In the early 1990s, his pioneering research on the outcomes of people who obtain the GED certificate received national attention.
Heckman has published over 270 articles and several books. His books include Inequality in America: What Role for Human Capital Policy? (with Alan Krueger); Evaluating Human Capital Policy, Law, and Employment: Lessons from Latin America and the Caribbean (with Carmen Pages); the Handbook of Econometrics, volumes 5, 6A, and 6B (edited with Edward Leamer); and Global Perspectives on the Rule of Law, (edited with R. Nelson and L. Cabatingan). New York: Routledge, 2010.
- There is hard evidence that non-cognitive — or character — skills matter greatly. And, there is widespread evidence that failing to systematically develop, measure and reward positive character traits is failing America — in schools and in the workforce.
- Cognition and character work together to determine health and social and economic status.
Heckman has received numerous awards for his work, including the John Bates Clark Medal of the American Economic Association in 1983, the 2005 and 2007 Dennis Aigner Award for Applied Econometrics from the Journal of Econometrics, the 2005 Jacob Mincer Award for Lifetime Achievement in Labor Economics, the 2005 Ulysses Medal from the University College Dublin, the 2007 Theodore W. Schultz Award from the American Agricultural Economics Association, the Gold Medal of the President of the Italian Republic, awarded by the International Scientific Committee of the Pio Manzú Centre in 2008, and the Distinguished Contributions to Public Policy for Children Award from the Society for Research in Child Development in 2009. He is currently Associate Editor of the Journal of Labor Economics and the Journal of Applied Econometrics. He is also a member of the National Academy of Sciences USA; a member of the American Philosophical Society; a fellow of the American Academy of Arts and Sciences; the Econometric Society (of which he is also president-elect); the Society of Labor Economics; the American Statistical Association; and the International Statistical Institute.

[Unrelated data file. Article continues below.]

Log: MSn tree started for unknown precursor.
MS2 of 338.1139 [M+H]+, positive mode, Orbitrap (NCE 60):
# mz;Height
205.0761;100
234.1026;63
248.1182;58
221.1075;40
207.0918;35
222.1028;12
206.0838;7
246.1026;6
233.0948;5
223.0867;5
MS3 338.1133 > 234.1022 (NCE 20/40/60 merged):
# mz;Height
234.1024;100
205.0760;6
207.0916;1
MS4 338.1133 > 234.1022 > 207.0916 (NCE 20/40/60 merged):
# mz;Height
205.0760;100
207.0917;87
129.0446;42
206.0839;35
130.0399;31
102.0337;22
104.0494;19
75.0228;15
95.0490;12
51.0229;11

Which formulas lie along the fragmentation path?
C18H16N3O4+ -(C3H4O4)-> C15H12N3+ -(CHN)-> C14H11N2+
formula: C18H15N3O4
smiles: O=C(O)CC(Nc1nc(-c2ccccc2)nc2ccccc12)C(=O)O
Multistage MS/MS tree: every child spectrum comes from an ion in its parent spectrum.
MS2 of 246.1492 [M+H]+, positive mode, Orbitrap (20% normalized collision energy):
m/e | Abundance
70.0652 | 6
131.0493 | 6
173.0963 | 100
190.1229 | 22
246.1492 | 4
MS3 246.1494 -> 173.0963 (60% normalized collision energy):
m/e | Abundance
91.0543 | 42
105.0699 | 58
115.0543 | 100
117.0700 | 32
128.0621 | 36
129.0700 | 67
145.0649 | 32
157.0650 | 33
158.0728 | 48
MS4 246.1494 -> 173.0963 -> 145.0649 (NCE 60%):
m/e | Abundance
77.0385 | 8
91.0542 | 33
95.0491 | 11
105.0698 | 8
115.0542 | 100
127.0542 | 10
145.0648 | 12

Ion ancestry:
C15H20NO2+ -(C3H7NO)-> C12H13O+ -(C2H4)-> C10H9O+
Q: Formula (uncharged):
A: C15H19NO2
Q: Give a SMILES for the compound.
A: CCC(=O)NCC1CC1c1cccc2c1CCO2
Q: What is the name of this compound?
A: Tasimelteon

His son, Jonathan Heckman, was married to Darlyn Pirakitikulr in 2009.
- Interview with James J. Heckman in The Region, Minneapolis Federal Reserve Bank, 2005
- Interview with James Heckman on the economic arguments for investing in the health of our children's learning
- James J. Heckman's Homepage at the University of Chicago
- More information on James J. Heckman's current work
- James Heckman: In early childhood education, ‘Quality really matters.’ Phone interview with the Washington Post
- "James J. Heckman (1944– )". The Concise Encyclopedia of Economics. Library of Economics and Liberty (2nd ed.) (Liberty Fund). 2008.